One of the most fortunate misfortunes I have experienced in my life is that many years ago I temporarily experienced a blind spot in my vision. A capillary on my retina had ruptured, and it took a long while before it healed. In the meantime, it caused a blind spot which has been instructive in many aspects of my life and understanding other people.
Here is the weird thing about blind spots: you can’t see them. I know, that sounds like a great big “Duh.” But blind spots don’t have perceivable edges like a black spot would as the photo to the right illustrates. It’s almost like they’re not even there. They are simply devoid of information, and you have to infer what is missing. But inferring what you don’t know is supposed to be there is really hard.
I remember seeing a person on the street, and every part of him was visible except his face. It was almost as if I had prosopagnosia, or face blindness, an incurable cognitive/neurological disorder that impairs the ability to recognize faces—even those that should be familiar. His face wasn’t invisible—it just wasn’t there. If I had not been habituated to seeing faces on people, I wouldn’t know it was missing.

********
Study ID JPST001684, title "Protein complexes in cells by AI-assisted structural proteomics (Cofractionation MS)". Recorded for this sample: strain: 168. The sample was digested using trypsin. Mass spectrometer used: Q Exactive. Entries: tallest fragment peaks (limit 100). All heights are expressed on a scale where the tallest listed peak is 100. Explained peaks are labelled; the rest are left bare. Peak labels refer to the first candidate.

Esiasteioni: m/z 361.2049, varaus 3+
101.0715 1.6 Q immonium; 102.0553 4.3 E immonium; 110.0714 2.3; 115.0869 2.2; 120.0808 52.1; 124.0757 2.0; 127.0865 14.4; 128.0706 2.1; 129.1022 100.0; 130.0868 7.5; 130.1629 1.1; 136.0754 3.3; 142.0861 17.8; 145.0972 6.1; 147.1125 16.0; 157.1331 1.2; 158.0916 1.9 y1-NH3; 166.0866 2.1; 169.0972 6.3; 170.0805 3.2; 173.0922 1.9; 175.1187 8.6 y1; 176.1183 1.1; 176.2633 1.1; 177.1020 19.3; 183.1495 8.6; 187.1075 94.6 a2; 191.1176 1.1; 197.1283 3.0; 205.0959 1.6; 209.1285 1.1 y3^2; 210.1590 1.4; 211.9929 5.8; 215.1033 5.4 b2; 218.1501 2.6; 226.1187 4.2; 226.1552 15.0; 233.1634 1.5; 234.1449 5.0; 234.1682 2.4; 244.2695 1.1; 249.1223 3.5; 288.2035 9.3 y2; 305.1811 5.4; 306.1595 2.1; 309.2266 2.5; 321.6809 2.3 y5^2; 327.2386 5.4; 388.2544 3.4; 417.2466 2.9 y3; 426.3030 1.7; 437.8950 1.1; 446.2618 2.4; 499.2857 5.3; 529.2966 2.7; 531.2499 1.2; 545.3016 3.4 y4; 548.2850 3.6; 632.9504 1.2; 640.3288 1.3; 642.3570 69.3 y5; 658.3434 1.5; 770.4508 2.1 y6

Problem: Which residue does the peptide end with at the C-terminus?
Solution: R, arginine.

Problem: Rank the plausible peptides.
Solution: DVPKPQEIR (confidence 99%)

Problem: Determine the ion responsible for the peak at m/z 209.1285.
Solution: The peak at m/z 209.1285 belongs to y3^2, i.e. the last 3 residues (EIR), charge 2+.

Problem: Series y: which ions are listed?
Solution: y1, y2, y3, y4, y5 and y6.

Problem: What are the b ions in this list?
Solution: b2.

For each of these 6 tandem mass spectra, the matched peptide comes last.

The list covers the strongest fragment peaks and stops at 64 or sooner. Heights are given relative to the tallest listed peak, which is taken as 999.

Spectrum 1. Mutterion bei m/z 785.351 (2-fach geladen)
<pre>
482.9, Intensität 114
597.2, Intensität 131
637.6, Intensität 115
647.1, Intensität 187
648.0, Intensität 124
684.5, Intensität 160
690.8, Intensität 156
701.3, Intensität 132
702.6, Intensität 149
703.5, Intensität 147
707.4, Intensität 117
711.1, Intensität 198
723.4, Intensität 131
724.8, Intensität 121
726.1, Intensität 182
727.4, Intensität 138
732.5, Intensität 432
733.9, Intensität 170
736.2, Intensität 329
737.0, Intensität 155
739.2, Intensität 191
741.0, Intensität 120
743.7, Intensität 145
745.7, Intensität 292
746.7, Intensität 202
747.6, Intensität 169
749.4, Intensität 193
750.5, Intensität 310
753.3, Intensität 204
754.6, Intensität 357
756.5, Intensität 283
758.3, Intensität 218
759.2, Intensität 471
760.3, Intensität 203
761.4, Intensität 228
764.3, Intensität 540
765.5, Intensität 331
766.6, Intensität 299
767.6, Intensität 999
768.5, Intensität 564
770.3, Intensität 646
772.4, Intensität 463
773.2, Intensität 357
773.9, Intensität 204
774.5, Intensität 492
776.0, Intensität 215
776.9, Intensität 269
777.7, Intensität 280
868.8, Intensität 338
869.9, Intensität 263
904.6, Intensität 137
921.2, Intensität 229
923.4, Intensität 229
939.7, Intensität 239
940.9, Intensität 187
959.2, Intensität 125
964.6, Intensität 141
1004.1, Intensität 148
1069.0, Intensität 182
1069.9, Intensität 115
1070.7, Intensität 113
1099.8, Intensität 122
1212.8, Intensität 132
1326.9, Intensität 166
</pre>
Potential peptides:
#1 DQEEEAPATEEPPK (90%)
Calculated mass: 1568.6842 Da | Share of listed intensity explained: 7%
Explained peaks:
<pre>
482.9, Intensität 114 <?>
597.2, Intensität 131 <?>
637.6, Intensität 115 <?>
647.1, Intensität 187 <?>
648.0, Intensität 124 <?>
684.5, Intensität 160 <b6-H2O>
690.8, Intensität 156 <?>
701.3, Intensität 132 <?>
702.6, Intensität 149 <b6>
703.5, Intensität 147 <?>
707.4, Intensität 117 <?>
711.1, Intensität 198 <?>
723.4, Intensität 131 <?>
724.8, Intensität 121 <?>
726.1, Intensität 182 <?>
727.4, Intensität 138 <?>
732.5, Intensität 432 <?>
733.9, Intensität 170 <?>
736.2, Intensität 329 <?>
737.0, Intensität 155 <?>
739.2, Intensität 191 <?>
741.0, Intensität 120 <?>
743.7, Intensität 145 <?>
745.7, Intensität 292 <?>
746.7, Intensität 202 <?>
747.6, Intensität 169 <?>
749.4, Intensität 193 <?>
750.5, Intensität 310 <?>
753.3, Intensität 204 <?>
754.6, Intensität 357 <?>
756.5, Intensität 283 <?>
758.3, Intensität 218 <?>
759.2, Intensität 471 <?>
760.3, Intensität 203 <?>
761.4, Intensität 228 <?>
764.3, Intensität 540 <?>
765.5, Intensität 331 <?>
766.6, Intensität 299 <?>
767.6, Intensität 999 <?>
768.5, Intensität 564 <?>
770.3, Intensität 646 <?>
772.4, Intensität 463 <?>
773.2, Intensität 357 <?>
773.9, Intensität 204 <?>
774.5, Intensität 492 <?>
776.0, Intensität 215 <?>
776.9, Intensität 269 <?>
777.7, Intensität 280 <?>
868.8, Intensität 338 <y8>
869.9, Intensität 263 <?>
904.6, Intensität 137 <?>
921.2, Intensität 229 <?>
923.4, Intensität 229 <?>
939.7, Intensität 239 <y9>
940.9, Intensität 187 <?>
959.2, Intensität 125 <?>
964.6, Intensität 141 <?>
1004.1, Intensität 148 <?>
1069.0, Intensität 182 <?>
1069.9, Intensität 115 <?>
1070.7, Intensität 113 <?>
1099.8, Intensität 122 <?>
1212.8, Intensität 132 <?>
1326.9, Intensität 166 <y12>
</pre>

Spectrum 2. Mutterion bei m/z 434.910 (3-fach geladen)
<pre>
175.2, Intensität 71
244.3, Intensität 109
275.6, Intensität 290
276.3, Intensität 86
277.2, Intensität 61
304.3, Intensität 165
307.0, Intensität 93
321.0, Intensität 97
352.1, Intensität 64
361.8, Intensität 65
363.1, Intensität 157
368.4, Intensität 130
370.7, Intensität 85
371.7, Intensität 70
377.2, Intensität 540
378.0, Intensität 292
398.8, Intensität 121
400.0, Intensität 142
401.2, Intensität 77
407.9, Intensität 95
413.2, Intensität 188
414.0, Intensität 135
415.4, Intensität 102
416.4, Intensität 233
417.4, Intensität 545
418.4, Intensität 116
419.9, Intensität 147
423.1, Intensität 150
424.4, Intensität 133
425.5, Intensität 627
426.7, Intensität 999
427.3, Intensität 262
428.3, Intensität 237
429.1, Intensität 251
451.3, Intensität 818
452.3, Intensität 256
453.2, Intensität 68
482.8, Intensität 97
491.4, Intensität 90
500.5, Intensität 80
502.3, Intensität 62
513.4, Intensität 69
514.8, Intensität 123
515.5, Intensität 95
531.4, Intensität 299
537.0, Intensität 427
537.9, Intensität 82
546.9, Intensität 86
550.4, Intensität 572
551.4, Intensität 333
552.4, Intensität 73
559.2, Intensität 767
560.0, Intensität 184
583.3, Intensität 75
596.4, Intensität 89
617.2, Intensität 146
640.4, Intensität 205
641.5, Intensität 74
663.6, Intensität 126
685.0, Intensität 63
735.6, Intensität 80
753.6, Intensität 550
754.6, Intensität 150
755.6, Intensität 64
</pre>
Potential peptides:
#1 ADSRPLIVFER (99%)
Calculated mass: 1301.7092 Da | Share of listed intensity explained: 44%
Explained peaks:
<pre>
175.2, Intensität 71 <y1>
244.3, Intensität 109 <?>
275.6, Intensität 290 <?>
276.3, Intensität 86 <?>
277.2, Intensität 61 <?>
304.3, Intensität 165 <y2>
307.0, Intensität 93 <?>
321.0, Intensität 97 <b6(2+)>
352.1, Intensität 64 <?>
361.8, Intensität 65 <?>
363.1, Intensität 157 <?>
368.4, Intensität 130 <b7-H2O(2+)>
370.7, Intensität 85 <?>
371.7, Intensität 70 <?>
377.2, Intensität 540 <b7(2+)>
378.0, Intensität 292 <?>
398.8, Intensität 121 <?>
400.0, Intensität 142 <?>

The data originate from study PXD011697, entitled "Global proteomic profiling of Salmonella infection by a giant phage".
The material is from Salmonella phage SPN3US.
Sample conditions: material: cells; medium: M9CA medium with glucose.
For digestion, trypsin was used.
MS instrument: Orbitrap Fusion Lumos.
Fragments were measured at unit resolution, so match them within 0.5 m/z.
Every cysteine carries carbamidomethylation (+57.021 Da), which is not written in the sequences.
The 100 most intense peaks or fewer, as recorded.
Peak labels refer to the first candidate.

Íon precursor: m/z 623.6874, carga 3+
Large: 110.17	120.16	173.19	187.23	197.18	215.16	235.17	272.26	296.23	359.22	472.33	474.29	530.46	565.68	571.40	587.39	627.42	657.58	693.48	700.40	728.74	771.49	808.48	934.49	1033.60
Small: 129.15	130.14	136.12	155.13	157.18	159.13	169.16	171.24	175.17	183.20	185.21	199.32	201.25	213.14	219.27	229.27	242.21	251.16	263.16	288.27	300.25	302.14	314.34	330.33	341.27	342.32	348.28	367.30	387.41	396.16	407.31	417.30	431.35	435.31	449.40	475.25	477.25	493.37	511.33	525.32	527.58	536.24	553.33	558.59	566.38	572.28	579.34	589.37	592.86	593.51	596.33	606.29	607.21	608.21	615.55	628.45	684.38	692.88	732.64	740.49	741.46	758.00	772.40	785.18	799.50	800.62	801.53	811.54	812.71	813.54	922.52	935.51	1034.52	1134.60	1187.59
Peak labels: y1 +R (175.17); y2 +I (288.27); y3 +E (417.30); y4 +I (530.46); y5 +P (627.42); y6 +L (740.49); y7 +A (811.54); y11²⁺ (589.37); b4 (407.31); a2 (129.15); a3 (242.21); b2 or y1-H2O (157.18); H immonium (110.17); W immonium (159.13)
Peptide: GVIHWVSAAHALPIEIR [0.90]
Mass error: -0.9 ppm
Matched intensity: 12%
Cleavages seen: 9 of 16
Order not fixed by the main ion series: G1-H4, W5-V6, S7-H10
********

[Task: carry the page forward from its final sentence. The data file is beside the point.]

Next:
A corporate training company I used to work for had a couple terms: “unconscious competent” and “unconscious incompetent.” The experience of having had a blind spot brought new meaning to the latter term. It has made me more appreciative of the plight of kids who have never experienced what most of us learn. A friend who was a market research director used to say: “You can’t imagine a flavor you’ve never tasted.” You don’t know what you’re missing in the most profound and complete way of not knowing.
I’ll be the first to admit that I have not broken the “code” for how I can be most helpful to grown kids who have grown up in homes without love, where the only form of attention was abuse. But that is not to say that one should stop trying. One must be tolerant of the lengthy process of trial-and-error required on both sides, and that someone is us.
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